Beaufort vet's new product proving 'paw'-pular

gmartin@islandpacket.comSeptember 7, 2012 

Veterinarian Julie Snyder attaches ToeGrips on Hershee, a 12-year-old chocolate lab, at the Animal Medical Center of the Lowcountry on Lady's Island.

DELAYNA EARLEY THE BEAUFORT GAZETTE

Bluffton resident Kim Simpson still remembers the surprise and gratitude she felt last winter upon seeing her old dog perform a new trick.

Hope, her 15-year-old Lab mix, had been suffering from pelvic and joint pain, leading Simpson to carpet her kitchen three years earlier to keep the dog from her losing footing on the tiled floor.

But Hope continued to struggle with poor mobility, and Simpson began to consider putting her down to end her pain.

She brought Hope to veterinarian Julie Snyder's Beaufort home for a final treatment approach -- applying tiny rubbery tubes to each nail.

The results, Simpson remembers, were immediate.

"It was instantaneous," she says. "Hope was much more stable and more confident," adding that she began walking easily on Snyder's linoleum floors.

She calls the tubes "an absolute lifesaver."

Snyder calls them "Dr. Buzby's ToeGrips." She has since received a patent and is selling and shipping them in increasing numbers.

Already, a few hundred dogs in 27 states are wearing ToeGrips, Snyder says, adding she recently shipped her first order to Canada. A packet of 20, complete with four spares and lubricant to assist with their application, costs about $20.

The product bears her maiden name -- Buzby.

"It's just a little more catchy," Snyder explains. The grips are made of a rubber-latex composite that provides traction on any slippery surface.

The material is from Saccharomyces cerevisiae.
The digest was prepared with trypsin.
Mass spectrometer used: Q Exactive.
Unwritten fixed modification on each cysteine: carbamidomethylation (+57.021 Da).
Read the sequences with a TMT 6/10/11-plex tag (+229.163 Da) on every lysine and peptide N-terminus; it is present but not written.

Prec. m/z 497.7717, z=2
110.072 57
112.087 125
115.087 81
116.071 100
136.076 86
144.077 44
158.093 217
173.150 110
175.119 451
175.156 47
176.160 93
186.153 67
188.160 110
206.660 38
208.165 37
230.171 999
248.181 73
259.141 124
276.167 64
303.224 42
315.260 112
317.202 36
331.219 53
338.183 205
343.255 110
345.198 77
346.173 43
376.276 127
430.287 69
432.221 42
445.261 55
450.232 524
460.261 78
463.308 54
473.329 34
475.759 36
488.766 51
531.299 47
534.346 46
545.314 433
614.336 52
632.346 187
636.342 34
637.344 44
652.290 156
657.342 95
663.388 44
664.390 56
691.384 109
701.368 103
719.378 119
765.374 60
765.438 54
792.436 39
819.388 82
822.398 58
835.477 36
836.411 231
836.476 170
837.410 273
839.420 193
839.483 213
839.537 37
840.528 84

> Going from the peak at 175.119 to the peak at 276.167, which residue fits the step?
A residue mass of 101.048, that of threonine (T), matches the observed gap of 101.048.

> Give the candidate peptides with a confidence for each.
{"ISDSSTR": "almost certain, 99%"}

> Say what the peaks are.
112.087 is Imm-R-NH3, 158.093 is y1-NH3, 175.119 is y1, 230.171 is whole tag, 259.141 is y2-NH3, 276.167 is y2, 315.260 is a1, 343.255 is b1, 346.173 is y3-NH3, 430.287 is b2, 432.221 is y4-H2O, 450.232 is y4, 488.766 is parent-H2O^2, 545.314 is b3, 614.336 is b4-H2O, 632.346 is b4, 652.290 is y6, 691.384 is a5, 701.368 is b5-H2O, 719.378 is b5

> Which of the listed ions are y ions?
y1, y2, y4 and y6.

A friend had developed and shared a prototype last fall but had no interest in bringing it to market, Snyder says, leading her to make further refinements.

ToeGrips come in four sizes -- "I'm positive we are the only people in America to have aggressively measured dog toenail circumferences," she says with a laugh -- and offer what Snyder calls an unrivaled mix of durability and comfort.

"There are a ton of dog boots on the market, but ... they have to be taken on and off throughout the day," she says. "Dogs can wear ToeGrips for up to three months."

It took about 10 minutes for Snyder to apply them to Hershee, a 12-year-old chocolate Lab, at the Animal Medical Center of the Lowcountry on Lady's Island on Aug. 28.

"It can be like taking a little kid to get their hair cut," she said, gently sliding a neon green tube on to one of the dog's nails. "There's usually a little squirm involved."

But ToeGrips' benefits for dogs like Hershee far outweigh any initial apprehension, said Dr. Nicole Uranko, a Pennsylvania veterinarian and Snyder's friend.

While cautioning that the product should not be substituted for joint supplements and medications for pain and arthritis, Uranko believes they can make a substantial difference in elderly dogs' quality of life.

"I've put them on at least 40 dogs in the past two months, and 95 percent of their owners say it's made a huge difference," she said.

Uranko adds that old dogs aren't the only potential beneficiaries, explaining that her 1-year-old Newfoundland terrier is wearing them after tearing some ligaments.

"It's such a simple idea," she said. "But it can make a big difference."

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